Run the tap until the water is as hot as you can tolerate, then close the drain on the “wash” side; make sure the strainer basket is in place but open on the “rinse” side. The amount of dishwashing liquid you’ll need is dependent upon how many dishes you’re going to be cleaning, but it is better to use “too much” soap than “not enough”. Greasier dishes will require more soap, and may even require direct application (more on that later). The water should be nice and sudsy, but keep the level low so that you have room to work without splashing. Then, choose your weapon: cloth, sponge, or scrubber. Each has its pros and cons, and I tend to use all three. Dishcloths are great for cleaning between the tines of forks and down into the bottom of drinkware; sponges are versatile and may eliminate the need for a separate scrubber for tough cleaning jobs. Brushes are of limited use with one exception: bottle brushes. Self-soaping tools are wasteful for this washing method.
My mom prefers rinsing each dish over the “rinse” side immediately after she washes it, then placing it in the dish drain. I prefer washing all the dishes at once and setting them in the “rinse” side, then rinsing all the clean dishes together before putting them in the drain. If I have a sink full of dishes, I tend to let the water out of the “wash” side, then pick up dishes one at a time from the “rinse” side and rinse them over the “wash” side, which has the double-benefit of rinsing suds out of the “wash” side, making clean up faster.
General Hand-washing Advice
- Never leave sharp knives in a sink, especially one full of soapy water. Instead, lay used knives on the back of the sink or wash them immediately.
- Particularly stubborn or dried-on foods may need to be soaked for several minutes prior to washing. If you know a dish contained food which will be tough to clean off once dried (starchy foods like pasta or potatoes, for example), fill it with water when you first put it in the sink, thereby saving soaking time when it’s finally time to wash. However, wooden utensils, cutting boards, and dishes should never be allowed to soak, as it will ruin the wood.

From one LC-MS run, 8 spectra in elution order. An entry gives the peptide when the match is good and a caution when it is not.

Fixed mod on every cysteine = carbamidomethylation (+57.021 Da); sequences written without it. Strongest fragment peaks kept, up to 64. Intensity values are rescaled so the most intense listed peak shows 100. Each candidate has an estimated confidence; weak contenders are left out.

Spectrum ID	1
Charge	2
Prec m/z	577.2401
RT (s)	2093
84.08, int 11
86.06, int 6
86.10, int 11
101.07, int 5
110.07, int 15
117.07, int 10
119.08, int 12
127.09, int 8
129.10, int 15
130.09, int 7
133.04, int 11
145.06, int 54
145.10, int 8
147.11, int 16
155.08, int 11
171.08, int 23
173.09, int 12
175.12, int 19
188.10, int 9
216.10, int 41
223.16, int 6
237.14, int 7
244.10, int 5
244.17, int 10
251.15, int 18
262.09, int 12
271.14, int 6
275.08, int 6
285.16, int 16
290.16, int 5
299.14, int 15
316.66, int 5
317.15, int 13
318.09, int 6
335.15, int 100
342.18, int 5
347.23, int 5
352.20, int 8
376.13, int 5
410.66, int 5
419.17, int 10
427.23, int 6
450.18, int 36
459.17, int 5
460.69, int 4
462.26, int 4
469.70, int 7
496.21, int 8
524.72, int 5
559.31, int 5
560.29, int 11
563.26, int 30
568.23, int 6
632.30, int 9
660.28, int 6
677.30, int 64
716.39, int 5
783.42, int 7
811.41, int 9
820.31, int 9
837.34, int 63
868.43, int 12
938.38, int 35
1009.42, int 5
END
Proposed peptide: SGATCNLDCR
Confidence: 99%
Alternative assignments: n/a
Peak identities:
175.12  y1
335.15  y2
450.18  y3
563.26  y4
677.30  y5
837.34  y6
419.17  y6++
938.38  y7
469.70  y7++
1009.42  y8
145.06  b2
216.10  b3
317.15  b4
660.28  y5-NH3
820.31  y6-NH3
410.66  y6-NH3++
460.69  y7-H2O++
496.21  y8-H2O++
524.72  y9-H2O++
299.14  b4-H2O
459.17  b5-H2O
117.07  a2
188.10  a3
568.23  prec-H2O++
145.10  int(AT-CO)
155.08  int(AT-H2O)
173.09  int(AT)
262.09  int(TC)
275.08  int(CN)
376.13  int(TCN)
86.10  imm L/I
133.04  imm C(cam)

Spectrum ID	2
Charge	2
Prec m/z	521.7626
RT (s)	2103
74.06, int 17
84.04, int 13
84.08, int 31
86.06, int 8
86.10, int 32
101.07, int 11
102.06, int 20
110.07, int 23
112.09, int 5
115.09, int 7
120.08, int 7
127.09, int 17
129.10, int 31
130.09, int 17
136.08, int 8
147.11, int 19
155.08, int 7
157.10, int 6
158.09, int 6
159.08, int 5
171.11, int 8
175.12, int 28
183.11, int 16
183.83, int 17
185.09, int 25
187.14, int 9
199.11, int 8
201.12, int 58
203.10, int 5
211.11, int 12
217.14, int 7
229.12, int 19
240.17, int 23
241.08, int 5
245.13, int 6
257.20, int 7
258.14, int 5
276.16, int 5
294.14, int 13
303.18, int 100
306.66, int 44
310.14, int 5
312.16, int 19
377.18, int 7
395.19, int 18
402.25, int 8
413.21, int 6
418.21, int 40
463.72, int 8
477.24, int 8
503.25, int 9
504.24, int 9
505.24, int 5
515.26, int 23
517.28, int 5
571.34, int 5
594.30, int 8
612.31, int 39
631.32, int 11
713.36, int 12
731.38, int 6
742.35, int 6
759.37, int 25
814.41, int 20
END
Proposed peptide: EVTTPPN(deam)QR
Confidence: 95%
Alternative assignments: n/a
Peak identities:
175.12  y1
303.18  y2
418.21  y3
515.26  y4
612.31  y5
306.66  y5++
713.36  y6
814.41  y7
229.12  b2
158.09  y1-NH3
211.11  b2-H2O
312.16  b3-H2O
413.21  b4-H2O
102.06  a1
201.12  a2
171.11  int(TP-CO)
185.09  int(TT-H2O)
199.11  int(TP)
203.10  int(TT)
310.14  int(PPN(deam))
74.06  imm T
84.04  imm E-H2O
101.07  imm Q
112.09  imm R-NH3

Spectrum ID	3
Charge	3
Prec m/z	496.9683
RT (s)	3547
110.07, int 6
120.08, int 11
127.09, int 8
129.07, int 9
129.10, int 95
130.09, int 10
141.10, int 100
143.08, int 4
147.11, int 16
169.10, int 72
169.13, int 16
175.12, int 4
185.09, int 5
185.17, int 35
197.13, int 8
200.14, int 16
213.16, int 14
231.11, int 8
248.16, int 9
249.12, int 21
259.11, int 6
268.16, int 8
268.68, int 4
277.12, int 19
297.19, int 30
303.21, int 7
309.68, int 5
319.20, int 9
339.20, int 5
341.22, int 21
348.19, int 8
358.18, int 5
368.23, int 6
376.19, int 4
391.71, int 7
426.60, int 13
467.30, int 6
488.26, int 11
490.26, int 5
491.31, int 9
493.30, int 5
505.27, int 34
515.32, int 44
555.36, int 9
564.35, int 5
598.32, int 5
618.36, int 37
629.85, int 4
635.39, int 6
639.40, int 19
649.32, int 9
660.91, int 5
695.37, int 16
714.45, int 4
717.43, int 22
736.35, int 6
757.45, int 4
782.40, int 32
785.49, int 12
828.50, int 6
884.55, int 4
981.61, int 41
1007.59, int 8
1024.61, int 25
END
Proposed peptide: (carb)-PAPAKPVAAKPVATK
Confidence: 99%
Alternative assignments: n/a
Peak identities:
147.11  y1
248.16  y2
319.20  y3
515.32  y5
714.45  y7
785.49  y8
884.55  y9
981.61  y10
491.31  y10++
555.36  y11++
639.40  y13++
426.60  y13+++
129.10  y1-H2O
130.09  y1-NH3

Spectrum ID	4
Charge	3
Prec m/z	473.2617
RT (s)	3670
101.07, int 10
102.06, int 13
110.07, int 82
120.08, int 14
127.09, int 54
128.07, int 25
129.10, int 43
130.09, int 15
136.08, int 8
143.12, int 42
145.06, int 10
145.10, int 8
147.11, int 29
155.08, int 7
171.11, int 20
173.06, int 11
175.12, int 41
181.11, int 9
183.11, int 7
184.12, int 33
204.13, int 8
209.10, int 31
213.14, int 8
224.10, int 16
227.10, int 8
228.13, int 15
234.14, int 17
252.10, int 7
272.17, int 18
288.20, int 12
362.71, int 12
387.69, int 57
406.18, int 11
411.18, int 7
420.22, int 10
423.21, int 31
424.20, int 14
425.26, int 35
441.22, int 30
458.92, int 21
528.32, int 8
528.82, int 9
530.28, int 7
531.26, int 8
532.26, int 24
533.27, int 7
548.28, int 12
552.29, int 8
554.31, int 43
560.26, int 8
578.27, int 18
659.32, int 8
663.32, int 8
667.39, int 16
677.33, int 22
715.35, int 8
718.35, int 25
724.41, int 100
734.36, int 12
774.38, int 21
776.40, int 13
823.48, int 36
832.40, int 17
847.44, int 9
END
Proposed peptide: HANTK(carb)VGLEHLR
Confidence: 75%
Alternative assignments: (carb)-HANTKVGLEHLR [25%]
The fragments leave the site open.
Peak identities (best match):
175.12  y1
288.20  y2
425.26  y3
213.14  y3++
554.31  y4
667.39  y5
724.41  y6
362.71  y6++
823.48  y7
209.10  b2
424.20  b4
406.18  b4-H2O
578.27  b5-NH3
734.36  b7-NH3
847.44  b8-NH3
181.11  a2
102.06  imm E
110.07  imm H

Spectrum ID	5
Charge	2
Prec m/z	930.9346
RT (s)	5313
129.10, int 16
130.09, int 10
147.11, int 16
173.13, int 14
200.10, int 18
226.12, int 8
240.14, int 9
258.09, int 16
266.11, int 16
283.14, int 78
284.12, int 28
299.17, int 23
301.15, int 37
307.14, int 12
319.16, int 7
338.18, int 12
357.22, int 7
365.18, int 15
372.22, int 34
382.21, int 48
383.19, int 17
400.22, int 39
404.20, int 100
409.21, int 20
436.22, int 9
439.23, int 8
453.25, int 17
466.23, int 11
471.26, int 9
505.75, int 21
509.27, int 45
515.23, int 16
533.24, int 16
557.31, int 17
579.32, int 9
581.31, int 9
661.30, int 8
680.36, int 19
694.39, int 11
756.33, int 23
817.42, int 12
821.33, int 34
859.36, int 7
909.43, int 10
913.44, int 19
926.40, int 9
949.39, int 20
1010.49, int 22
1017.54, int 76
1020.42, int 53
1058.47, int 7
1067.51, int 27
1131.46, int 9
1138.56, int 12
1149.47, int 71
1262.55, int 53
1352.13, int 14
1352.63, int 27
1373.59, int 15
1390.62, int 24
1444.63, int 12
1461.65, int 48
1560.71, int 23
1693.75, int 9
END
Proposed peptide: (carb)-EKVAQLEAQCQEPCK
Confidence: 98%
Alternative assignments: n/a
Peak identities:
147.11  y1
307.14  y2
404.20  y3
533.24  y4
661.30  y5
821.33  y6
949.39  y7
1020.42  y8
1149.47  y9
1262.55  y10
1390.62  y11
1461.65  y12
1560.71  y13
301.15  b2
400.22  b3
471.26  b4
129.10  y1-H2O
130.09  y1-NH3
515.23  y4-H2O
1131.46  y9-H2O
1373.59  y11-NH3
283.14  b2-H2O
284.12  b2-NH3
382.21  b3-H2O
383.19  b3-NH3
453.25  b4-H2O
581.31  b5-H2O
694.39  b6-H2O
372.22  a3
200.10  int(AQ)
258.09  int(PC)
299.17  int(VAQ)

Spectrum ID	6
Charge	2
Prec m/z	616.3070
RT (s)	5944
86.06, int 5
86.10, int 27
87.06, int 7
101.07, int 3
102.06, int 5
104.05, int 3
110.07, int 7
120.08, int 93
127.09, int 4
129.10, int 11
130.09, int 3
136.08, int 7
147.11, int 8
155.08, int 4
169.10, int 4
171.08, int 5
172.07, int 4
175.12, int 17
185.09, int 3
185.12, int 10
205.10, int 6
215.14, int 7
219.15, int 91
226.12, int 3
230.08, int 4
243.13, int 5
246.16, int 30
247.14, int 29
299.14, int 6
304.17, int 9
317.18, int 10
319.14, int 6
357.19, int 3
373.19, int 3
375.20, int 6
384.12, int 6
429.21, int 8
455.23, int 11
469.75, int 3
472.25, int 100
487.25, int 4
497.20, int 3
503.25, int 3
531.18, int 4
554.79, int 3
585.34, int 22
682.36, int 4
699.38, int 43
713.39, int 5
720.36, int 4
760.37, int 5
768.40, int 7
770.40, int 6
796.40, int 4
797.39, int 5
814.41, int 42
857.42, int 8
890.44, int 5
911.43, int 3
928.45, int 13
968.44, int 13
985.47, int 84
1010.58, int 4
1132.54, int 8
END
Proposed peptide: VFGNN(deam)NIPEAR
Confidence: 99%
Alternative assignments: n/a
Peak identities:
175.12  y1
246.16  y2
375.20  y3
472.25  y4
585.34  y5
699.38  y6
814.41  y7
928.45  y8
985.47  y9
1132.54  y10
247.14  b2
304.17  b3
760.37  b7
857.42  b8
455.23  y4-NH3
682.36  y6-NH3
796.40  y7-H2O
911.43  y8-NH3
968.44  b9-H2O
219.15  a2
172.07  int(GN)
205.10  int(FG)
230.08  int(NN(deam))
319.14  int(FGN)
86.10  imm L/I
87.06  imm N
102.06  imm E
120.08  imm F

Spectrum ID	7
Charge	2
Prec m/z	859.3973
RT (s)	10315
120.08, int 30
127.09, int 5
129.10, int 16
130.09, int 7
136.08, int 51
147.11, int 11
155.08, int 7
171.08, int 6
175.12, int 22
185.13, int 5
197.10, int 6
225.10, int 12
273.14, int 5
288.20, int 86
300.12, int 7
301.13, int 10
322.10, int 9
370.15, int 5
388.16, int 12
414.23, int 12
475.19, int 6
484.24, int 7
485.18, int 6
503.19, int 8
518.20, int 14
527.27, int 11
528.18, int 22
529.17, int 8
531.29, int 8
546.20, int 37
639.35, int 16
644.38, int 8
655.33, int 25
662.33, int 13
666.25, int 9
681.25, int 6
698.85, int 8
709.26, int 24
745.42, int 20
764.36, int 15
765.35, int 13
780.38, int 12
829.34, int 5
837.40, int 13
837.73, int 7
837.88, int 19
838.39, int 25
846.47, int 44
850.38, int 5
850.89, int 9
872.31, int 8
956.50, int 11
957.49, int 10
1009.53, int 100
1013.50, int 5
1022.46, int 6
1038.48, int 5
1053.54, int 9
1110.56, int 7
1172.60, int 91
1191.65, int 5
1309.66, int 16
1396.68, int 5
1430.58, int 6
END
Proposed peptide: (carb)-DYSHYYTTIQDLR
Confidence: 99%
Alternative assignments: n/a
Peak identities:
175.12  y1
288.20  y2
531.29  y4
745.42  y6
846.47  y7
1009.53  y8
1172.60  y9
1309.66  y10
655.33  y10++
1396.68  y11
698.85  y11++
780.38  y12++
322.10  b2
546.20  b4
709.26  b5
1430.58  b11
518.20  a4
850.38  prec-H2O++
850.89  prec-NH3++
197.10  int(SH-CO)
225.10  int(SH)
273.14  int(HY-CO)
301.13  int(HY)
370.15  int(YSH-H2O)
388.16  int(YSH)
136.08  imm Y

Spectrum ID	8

- The acid in tomatoes will stain and pit plastic when heat is applied. Never microwave tomato-based foods in a plastic dish, and try to avoid using anything plastic with tomato-based foods. Silicone can also be stained by tomatoes. Rinse the item thoroughly in COLD water, then wash.
- Some pots and pans will claim to be dishwasher safe, but to extend the life of the item, always wash by hand. This is especially important for Teflon-coated cookware and bakeware with rolled edges.
- Don’t forget to wash the outside, bottom, and handles of dishes! Even if these surfaces never came in direct contact with food, they may have picked up dirt and germs from your hands, the kitchen counter, or their place of storage.
- Greasy dishes require very hot water and plenty of soap. Hot water will help soften the grease, allowing you to wash it away more easily. For particularly greasy pans, I find it works best to apply dishwashing liquid directly to the pan, scrub with a scouring pad, and then rinse the dish with very hot water. You can then reapply the soapy scrubber if needed, and rinse again until the dish is clean.
When you’ve finished washing all the dishes, rinse and wipe out (both sides of) the sink with a dish cloth. If your strainer basket(s) captured any food particles, dump those in the trash can or flush down a garbage disposal. Allow dishes to air-dry on a dish drain or mat before putting them away, or dry by hand using a clean towel (don’t use the same towel you use for wiping your hands). If using a counter-top dish drain, make sure the drain mat underneath it is positioned so that water run-off will go into the sink. Rinse and wring out dish clothes, hanging them over the sink divider or faucet to dry; rinse sponges and scrubbers and prop them against the back-splash so they’ll dry without molding.
Properly-washed dishes and utensils will look better and last longer, saving you money over time. I find washing dishes by hand to be somewhat therapeutic, as it gives me an opportunity to let my mind wander freely while my hands are busy. In future articles, I’ll discuss methods for ridding your kitchen of odors, treating your pots and pans with care, and some important safety tips for the use of garbage disposal units.
What’s your best dish-washing advice?
4 thoughts on “The Dish Fairy Doesn’t Live Here”
My best dishwashing advice? At least once every 3 weeks works for me. Other than that, use dish soap free of synthetic crap (such as Seventh Generation).
I’m still in the “whatever’s least expensive but gets the job done without destroying my hands” market for dishwashing liquid. Perhaps one of these days I’ll be a little pickier, but for now, I’m loving my apple-scented Dawn, which I buy in a bulk-pack at Sam’s Club.
You would be so proud of me: I WASHED A HALF SINKFUL OF DISHES TODAY.